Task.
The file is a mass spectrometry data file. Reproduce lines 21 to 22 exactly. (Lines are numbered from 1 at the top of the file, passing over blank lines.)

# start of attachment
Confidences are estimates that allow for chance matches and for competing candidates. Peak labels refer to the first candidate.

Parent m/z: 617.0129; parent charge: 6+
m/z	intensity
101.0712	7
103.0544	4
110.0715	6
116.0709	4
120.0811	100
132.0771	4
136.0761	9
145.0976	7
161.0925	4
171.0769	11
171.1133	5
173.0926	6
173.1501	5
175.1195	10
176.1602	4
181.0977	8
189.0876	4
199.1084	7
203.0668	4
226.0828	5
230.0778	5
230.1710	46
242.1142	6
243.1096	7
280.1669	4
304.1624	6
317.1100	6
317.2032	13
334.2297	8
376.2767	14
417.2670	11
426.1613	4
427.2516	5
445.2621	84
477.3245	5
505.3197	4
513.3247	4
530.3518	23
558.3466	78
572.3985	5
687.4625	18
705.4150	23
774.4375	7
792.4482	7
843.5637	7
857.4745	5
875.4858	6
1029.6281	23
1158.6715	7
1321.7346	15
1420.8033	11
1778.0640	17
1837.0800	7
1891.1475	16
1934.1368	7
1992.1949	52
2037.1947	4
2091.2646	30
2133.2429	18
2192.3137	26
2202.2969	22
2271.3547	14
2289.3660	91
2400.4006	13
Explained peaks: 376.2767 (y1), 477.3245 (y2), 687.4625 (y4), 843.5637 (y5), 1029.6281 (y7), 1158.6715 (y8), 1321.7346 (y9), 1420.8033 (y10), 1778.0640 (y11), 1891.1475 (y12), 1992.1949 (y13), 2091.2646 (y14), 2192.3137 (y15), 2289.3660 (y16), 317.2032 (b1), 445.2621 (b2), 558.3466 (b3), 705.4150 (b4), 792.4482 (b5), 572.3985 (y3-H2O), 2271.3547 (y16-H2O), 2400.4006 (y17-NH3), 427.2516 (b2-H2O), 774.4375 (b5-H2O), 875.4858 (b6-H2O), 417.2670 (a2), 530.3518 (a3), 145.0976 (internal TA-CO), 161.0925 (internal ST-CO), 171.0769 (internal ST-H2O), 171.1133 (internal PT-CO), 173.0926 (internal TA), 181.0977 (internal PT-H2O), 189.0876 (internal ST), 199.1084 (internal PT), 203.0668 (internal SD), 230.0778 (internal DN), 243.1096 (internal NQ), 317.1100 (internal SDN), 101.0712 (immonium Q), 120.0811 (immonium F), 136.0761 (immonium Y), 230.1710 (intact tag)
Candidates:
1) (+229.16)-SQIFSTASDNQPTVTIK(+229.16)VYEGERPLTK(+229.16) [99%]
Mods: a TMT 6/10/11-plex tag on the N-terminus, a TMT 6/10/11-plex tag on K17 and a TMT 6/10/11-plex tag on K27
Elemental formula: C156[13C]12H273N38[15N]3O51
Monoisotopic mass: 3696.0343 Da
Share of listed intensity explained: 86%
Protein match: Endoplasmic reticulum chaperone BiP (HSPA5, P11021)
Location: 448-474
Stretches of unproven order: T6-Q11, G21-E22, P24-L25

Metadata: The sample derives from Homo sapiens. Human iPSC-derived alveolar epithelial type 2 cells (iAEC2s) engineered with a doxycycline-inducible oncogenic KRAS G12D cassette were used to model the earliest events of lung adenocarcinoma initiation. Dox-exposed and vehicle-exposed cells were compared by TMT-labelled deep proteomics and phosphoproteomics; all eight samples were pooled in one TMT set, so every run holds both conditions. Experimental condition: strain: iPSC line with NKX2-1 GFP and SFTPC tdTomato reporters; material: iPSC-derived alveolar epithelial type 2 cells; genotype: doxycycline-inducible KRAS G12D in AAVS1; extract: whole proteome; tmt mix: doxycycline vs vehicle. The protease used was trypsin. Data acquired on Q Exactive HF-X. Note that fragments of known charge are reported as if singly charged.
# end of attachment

199.1084	7
203.0668	4